The directions for making “Snow Cream” are simple. The first thing you will want to do is collect some fresh flakes of snow and fill a tall glass. Then, stir in just enough milk or cream for the desired consistency; add sugar and “pure vanilla extract” to taste. Then, the next thing you will want to do is to eat it immediately before it melts and becomes slush.

Then you can sit down by a warm fire and “read” another chapter of that book you want to finish. That’s exactly what I am doing tonight.  It’s freezing outside.

Written and Photographed by Mary Gilmartin, February 20, 2013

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Books, Memoirs of Ulysses S. Grant

Did you know that Ulysses S. Grant, President of the Unites States from 1869-1877, wrote his book, The Complete Personal Memoirs of Ulysses S. Grant , finishing it just days before he died?

CBS Sunday Morning featured an episode about Ulysses S. Grant, where I learned some interesting facts surrounding the writing of  his memoir book, such as:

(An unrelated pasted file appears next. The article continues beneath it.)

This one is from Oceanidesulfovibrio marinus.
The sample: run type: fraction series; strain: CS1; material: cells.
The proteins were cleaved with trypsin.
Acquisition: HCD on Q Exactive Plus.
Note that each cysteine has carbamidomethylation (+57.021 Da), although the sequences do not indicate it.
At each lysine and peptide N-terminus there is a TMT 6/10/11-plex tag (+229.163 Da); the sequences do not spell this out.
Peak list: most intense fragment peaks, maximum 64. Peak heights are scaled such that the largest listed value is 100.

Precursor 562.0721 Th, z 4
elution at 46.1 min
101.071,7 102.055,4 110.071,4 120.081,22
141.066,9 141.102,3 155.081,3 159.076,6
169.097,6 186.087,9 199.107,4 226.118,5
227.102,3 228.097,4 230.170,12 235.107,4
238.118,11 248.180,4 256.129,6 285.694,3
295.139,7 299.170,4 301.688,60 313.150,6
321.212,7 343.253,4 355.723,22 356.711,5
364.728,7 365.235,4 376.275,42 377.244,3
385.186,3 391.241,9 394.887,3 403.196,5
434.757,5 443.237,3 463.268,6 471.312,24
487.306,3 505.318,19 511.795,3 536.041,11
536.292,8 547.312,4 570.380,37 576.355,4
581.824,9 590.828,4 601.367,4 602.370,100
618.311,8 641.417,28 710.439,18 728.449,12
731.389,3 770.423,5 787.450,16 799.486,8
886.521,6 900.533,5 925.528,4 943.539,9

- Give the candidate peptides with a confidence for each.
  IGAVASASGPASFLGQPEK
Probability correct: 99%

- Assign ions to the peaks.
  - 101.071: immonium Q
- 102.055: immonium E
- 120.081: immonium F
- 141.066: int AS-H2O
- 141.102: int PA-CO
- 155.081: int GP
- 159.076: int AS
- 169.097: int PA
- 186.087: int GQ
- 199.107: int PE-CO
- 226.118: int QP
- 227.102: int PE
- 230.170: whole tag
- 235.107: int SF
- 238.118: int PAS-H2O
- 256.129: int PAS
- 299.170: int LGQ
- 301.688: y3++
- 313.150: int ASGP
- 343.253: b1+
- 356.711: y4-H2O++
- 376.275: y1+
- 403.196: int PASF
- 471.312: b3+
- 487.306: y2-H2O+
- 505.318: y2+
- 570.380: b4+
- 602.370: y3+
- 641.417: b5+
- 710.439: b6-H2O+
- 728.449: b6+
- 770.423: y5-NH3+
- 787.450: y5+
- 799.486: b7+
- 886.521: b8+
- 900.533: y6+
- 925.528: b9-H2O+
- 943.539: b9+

1)  Grant Cottage Historic Site was Grant’s summer home and where he wrote his memoir book when dying from throat cancer.

2) Grant wrote 10,000 words in a day finishing the book only days before he died on July 23, 1885

3Mark Twain was a great fan of Ulysses Grant and Twain published the book shortly after Grant’s death.

4) Ulysses S. Grant’s 600 page book when published was a best seller.

Grant writing Dec 2 1886 I thought writing 2,000 words a day is a lot, but what about 10,000 words a day. That is an accomplishment.

Here’s an interesting photo on this link showing Grant  bundled up in a chair writing his memoirs, June 27th, 1885.

Photo Credit: http://www.loc.gov/pictures/resource/cph.3a10251/

Written by Mary Gilmartin, February 17, 2013